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P. aeruginosa Infection Differs Between Cystic Fibrosis and Non-CF Bronchiectasis, Study Shows

Pseudomonas aeruginosa, one of the most common types of bacteria present in severe lung infections, infects cystic fibrosis (CF) patients differently than those with non-cystic fibrosis bronchiectasis, according to a long-term study., Researchers observed that these bacteria are more stable in CF patients than in non-CF bronchiectasis patients, and that the appearance of new strains was not necessarily associated with bronchiectasis exacerbations, as opposed to CF. The study, “Epidemiology and natural history of Pseudomonas aeruginosa airway infections in non-cystic fibrosis bronchiectasis,” was published in the journal ERJ Open Research. Infection with P. aeruginosa has been thoroughly stud

Triclosan, often maligned, may have a good side — treating cystic fibrosis infections

Maybe you’ve had the experience of wading in a stream and struggling to keep your balance on the slick rocks, or forgetting to brush your teeth in the morning and feeling a slimy coating in your mouth. These are examples of bacterial biofilms that are found anywhere a surface is exposed to bacteria in a moist environment. Besides leading to falls in streams or creating unhealthy teeth, biofilms can cause large problems when they infect people. Biofilms, multicellular communities of bacteria that can grow on a surface encased in their own self-produced matrix of slime, can block immune cells from engulfing and killing the bacteria or prevent antibodies from binding to their surface. On top of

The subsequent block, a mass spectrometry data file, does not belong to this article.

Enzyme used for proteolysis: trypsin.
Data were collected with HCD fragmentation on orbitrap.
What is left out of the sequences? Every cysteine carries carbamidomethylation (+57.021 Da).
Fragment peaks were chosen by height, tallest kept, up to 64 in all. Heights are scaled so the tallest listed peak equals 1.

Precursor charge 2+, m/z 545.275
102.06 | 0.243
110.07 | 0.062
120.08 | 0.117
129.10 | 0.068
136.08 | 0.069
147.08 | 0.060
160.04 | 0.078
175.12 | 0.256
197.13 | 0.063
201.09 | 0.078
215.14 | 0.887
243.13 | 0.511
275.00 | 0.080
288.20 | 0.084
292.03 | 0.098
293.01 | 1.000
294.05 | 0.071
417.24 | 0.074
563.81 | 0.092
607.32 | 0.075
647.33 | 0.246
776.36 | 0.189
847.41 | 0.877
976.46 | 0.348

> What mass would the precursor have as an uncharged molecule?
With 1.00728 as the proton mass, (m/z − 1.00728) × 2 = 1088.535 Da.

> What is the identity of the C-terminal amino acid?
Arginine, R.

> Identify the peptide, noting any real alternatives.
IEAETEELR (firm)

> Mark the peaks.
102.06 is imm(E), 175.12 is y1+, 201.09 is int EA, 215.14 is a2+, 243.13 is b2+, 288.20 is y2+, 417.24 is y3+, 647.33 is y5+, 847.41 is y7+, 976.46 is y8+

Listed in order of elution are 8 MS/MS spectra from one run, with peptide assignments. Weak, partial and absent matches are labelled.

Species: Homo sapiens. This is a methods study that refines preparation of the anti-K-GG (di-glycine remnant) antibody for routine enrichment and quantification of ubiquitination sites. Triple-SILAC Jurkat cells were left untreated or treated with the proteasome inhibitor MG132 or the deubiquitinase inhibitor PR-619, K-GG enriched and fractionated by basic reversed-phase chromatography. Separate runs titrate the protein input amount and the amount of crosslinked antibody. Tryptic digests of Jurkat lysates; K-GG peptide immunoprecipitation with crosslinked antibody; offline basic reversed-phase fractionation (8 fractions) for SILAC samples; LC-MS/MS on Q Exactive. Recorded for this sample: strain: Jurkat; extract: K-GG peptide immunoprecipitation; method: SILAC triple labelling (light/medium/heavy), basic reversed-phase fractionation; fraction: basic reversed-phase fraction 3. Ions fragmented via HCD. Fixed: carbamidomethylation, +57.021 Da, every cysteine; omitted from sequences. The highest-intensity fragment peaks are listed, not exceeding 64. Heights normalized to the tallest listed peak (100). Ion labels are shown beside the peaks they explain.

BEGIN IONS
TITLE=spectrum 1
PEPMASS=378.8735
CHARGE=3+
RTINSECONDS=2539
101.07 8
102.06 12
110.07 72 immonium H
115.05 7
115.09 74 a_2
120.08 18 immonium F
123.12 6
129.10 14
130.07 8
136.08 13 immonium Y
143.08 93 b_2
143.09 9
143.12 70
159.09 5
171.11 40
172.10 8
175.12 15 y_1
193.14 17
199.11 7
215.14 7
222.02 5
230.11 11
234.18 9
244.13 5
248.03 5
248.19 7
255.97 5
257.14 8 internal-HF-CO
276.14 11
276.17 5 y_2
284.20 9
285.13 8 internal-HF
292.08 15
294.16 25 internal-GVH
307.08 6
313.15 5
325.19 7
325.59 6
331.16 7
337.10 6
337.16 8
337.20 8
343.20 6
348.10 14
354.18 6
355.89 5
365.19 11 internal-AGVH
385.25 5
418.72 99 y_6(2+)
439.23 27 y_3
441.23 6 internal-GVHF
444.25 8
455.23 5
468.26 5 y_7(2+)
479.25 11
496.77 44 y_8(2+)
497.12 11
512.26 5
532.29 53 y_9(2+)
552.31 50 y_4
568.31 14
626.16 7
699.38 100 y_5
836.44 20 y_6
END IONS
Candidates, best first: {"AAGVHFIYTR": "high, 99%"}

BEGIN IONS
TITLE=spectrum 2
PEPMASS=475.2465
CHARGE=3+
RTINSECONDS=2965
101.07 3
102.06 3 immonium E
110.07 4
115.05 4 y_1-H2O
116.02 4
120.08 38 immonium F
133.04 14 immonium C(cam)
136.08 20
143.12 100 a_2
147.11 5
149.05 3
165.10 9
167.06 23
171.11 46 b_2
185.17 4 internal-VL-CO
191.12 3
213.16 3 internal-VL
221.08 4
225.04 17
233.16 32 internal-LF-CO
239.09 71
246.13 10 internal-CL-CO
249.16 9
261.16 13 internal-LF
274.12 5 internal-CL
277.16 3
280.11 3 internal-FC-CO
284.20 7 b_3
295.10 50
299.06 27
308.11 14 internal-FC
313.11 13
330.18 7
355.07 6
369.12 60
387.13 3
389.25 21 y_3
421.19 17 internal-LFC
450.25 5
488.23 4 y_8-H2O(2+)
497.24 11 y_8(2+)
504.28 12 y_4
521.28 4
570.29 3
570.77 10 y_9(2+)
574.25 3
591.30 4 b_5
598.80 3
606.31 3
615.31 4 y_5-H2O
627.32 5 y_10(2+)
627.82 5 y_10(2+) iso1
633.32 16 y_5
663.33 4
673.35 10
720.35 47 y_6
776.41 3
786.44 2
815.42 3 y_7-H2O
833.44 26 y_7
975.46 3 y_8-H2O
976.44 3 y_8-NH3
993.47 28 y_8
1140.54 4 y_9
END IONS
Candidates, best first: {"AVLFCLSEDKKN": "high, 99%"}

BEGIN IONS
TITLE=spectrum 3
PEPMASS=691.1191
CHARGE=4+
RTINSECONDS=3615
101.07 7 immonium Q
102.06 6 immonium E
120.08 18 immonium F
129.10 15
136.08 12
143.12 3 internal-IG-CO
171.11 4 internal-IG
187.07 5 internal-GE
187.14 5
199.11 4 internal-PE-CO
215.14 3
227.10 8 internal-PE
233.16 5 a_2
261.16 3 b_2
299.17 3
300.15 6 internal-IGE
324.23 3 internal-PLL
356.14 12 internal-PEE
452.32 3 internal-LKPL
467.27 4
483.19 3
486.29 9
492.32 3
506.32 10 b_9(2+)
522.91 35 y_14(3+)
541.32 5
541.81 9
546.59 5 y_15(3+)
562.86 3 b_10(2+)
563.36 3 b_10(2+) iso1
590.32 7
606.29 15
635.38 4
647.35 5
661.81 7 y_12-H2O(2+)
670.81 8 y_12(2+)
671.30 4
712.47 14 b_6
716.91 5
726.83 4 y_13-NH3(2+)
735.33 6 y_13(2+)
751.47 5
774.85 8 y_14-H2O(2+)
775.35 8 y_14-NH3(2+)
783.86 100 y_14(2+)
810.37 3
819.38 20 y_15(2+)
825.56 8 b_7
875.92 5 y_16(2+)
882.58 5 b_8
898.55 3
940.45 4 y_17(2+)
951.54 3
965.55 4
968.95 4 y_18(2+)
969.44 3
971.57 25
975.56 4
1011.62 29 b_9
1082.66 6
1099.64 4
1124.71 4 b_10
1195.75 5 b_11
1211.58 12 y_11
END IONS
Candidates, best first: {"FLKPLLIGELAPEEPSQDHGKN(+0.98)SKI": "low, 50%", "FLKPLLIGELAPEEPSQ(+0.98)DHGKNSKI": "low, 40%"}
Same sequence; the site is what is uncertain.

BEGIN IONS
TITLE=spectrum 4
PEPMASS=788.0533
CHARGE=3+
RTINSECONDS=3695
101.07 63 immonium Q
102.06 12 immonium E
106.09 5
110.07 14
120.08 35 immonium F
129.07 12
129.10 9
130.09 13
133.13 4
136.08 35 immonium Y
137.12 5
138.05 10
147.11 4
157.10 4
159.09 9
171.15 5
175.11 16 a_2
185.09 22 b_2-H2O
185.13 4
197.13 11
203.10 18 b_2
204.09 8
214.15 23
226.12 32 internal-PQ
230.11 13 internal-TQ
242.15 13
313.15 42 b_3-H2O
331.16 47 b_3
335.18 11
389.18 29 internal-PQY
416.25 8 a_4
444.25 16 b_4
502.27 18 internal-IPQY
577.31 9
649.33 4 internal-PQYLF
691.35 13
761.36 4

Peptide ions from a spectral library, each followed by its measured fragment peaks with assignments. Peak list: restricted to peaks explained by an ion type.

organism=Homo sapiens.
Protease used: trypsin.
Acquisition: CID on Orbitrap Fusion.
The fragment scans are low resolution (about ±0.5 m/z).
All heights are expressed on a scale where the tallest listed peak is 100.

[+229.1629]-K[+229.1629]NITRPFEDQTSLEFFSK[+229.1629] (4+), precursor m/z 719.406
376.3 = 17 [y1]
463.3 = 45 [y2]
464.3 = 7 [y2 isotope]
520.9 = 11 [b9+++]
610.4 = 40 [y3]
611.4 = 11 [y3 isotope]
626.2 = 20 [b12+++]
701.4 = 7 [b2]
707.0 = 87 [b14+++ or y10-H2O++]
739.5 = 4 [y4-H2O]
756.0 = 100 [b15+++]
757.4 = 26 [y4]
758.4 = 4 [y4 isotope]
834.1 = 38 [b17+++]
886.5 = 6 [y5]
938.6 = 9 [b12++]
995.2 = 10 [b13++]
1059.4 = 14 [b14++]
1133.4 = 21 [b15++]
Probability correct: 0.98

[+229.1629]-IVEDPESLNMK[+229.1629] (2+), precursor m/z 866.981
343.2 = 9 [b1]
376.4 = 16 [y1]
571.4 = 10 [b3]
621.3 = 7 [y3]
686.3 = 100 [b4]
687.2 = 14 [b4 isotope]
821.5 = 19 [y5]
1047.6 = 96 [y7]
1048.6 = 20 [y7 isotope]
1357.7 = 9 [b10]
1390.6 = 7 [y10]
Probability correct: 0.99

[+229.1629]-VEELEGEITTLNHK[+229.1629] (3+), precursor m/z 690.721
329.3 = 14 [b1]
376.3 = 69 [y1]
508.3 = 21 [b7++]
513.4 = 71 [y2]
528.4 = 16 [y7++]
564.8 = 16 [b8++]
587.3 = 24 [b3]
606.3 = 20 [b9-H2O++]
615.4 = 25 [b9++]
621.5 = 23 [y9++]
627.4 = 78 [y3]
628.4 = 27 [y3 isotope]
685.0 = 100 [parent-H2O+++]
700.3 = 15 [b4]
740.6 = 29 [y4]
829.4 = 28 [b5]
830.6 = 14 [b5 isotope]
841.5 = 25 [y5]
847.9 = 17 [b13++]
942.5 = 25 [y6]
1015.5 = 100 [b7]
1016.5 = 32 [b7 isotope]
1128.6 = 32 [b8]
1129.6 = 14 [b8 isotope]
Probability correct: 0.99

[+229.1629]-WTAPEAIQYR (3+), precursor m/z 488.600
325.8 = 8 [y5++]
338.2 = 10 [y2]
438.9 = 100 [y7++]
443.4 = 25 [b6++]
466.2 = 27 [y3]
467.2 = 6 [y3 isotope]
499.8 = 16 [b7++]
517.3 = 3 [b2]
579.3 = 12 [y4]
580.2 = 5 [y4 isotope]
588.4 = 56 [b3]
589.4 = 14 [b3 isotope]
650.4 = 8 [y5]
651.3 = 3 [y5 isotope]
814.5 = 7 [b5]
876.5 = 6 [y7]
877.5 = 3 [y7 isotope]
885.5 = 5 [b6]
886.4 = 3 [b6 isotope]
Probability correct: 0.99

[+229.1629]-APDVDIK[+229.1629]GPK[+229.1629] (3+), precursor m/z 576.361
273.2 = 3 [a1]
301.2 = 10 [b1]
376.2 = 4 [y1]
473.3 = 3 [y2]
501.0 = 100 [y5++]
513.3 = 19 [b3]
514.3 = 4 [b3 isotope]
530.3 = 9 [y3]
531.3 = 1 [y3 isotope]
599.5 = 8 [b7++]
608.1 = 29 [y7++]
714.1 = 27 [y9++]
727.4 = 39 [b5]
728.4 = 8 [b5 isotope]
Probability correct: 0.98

Vertex, NHS England no closer to Orkambi settlement

Vertex and NHS England remain locked in a battle over the provision of cystic fibrosis drug Orkambi, seemingly no closer to a settlement that would allow patients access to the drug on the NHS. In a statement, Vertex said it had made the “best offer in the world” to NHS England that includes Orkambi (lumacaftor/ivacaftor) as well as Kalydeco (ivacaftor) and future medicines still in development. It also provides “budget certainty to NHS England and assurance that patients will have rapid access to advances in medicines soon to come, just like agreements made in other countries,” the firm noted. However, it seems NHS England has rejected the offer, as Vertex said it was now calling on the gov

Proof that Mycobacterium Abscessus Doesn’t Always Lead to Transplant Failure